A survey of allied think tanks summarizes what 23 nations and the EU are doing best when it comes to innovation policy, and where there are the greatest opportunities to improve. In many cases, the successes can serve as model policies for other countries to adopt.
Our studies, projects and policy recommendations identify the risks and opportunities for our economy and our society. Here you'll find an overview of our reports. Download the About GTIPA brochure.
A Declaration of Mutual Interest in Trade and Globalization for the Benefit of All Peoples and Nations
This report assesses 56 countries on how their economic and trade policies contribute to and detract from innovation globally.
This blueprint aims to inform European institutions on the state of innovation in three sectors (Digital, Healthcare, and Energy & Mobility).
The digital tax is coming to Austria - at least for the time being. The damages of a digital tax would be immense, hitting consumers and companies the hardest. (Article available in German)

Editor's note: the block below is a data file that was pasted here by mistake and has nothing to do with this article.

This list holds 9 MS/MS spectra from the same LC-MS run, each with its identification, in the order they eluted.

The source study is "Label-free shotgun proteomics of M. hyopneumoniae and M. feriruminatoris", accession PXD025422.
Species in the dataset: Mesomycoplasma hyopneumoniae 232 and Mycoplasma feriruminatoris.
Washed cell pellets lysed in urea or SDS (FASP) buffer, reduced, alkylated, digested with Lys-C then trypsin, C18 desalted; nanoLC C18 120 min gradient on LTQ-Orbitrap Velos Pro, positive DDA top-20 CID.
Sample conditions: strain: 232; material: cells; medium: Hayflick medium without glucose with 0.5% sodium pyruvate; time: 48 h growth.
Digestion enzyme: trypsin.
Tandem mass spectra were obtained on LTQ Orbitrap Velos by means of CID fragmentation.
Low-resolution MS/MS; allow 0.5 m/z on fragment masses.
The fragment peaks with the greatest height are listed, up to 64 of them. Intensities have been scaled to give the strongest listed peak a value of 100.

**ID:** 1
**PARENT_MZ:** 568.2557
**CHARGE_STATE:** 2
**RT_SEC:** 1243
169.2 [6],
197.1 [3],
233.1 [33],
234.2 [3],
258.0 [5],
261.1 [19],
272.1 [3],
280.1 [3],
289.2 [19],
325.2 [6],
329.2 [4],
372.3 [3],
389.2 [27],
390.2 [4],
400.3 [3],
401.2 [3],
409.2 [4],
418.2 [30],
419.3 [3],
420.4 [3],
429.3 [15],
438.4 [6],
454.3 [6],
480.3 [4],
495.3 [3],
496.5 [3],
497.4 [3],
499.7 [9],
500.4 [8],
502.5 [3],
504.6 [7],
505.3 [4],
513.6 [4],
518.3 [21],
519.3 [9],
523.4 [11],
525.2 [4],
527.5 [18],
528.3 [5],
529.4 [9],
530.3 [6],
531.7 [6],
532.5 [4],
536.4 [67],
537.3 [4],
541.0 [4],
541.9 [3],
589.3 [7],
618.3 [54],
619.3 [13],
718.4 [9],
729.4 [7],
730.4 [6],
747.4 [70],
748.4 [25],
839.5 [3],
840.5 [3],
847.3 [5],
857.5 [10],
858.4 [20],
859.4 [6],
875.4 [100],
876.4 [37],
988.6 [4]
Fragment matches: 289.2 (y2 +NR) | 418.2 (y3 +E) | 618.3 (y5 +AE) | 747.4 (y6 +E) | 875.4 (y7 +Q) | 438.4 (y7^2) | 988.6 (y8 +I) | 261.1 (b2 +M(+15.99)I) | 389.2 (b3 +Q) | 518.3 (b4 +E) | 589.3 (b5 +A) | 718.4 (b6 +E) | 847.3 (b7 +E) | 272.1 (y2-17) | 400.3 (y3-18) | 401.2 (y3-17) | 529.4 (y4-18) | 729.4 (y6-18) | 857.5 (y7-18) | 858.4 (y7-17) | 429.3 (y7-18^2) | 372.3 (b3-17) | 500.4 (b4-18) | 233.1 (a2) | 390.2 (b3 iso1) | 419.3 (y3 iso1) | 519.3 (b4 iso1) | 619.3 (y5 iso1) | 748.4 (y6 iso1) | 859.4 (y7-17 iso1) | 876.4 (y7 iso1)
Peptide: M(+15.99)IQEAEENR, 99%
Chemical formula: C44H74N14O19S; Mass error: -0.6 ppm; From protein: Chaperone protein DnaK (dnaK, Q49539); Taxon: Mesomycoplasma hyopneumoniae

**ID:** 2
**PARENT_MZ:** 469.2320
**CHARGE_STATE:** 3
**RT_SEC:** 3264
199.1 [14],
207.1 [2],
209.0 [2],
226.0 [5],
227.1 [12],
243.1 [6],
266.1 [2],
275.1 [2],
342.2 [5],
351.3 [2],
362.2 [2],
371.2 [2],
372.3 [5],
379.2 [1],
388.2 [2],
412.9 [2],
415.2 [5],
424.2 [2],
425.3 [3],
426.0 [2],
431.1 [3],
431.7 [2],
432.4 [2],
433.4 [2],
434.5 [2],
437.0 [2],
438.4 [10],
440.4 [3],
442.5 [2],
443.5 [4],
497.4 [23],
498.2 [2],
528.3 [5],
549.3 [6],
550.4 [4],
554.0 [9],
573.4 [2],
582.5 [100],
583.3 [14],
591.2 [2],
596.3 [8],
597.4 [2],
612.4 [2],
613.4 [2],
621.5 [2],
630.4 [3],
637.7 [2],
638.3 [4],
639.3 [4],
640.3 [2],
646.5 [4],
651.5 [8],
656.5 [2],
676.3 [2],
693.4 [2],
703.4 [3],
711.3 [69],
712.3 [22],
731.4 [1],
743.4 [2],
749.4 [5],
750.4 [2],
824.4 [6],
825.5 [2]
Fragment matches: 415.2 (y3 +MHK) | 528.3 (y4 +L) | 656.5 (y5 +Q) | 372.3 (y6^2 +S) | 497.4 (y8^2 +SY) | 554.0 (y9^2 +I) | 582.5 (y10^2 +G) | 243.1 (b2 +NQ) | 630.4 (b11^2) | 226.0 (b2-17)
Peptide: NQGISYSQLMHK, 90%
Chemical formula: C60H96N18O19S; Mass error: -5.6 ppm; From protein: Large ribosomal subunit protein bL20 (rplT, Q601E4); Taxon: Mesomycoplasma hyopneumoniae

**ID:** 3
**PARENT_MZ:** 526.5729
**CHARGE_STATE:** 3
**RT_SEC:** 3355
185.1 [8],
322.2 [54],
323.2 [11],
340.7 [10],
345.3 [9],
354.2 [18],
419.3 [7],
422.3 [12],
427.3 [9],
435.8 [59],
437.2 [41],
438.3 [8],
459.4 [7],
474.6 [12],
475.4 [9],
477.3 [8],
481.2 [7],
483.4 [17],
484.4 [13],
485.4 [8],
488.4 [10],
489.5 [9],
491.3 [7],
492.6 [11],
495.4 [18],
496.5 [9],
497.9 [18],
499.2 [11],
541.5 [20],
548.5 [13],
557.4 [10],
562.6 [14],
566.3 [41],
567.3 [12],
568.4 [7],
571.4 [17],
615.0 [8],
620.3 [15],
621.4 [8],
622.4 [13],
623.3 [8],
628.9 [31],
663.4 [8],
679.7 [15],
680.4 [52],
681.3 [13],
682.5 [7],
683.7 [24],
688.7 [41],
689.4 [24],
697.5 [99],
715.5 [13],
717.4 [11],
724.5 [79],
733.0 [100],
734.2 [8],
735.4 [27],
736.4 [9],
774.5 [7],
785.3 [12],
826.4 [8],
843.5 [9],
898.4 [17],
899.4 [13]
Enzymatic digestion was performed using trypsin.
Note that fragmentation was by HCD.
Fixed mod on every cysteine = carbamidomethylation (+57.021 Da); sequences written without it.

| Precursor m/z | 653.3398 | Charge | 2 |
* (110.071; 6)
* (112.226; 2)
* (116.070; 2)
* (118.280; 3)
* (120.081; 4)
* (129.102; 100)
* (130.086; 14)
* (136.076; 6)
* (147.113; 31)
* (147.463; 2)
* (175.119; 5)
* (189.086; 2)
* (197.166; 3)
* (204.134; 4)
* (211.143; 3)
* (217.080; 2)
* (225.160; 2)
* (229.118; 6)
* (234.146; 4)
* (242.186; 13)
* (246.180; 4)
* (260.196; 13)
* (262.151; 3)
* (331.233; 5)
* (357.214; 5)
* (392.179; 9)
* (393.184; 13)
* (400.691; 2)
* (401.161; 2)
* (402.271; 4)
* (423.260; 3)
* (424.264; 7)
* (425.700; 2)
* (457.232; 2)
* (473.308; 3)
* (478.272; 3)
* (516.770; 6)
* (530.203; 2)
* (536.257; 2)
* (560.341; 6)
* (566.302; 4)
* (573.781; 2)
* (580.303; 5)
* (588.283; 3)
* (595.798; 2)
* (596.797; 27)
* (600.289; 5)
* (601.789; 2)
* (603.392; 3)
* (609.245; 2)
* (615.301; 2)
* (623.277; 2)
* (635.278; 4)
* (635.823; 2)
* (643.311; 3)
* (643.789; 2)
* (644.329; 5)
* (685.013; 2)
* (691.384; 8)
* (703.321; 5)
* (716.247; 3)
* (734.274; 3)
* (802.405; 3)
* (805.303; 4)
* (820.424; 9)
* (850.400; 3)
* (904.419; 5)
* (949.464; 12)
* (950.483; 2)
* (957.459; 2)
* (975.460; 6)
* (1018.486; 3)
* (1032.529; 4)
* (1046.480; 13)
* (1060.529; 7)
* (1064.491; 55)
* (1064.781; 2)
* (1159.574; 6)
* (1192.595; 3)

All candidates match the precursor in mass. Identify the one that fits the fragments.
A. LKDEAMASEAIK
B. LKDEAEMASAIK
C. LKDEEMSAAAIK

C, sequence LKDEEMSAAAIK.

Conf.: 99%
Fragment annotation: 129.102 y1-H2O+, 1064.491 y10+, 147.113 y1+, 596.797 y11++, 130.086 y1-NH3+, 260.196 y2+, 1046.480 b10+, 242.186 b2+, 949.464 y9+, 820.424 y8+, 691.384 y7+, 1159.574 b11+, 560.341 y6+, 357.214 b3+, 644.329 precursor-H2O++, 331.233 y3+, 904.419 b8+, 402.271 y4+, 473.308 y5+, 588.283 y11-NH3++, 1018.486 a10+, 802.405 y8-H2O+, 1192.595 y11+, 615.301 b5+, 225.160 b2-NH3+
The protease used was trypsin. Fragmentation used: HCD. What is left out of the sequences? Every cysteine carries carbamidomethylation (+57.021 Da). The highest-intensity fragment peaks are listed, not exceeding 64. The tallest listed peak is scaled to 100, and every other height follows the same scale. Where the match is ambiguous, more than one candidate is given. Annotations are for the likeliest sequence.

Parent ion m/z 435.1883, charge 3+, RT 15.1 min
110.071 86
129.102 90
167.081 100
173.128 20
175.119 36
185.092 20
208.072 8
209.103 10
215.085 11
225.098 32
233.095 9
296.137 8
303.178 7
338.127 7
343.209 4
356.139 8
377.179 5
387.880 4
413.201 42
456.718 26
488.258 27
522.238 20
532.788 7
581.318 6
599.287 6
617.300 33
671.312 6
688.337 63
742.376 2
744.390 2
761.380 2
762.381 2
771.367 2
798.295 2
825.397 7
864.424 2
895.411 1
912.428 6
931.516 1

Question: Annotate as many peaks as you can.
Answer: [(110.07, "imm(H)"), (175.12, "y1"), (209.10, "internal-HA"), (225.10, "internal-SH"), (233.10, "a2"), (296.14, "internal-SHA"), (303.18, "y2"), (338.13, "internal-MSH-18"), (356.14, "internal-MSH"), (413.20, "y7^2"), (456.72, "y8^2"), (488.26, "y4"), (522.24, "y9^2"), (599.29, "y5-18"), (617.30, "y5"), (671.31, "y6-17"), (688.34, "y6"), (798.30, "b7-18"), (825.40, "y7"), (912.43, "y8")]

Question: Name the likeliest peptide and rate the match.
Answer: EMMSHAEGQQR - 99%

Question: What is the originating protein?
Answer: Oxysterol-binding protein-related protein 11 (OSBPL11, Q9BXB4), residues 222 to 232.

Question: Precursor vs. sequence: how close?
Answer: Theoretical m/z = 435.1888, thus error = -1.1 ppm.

The United States, the EU, and Japan must band together in stronger trilateral partnership to pressure China into rolling back the mercantilist trade practices it uses to grow advanced, innovation-driven industries.
This report offers an analysis of whether Swedish regions that receive more R&D funding in a specific industry or technology are also more likely to diversify in this industry and technology.
This Policy Brief outlines the impact of the recent increase in minimum wage in Jordan, which will take effect in 2021. The paper also highlights Jordan Strategy Forum's recommendations to mitigate any negative impact of the wage increase, and links it with the increase in labor productivity.
For historical reasons, Europe has long resided in the strategic shadow of the United States, which itself has underwritten decades of globalization and rapidly expanding prosperity. But the global balance of power is rapidly shifting, leaving Europe increasingly exposed.
This paper examines the role of wholesale firms as facilitators of exports for small and medium-sized Swedish businesses. Our findings suggest that wholesale firms do facilitate access to difficult markets located outside Europe.
The extent to which follow-on pharmaceutical innovations should be protectable by patents is hotly debated amongst the public health and IP community in Geneva. But are fears that follow-on patents simply extend indefinitely, or “evergreening,” medicine patents justified?
The International Property Rights Index serves as a barometer for the status of property rights, ranking the strength of the protection of both physical and intellectual property rights in countries around the world. The scope of this 2019 edition covers 93.83% of world population and 97.72% of the world GDP.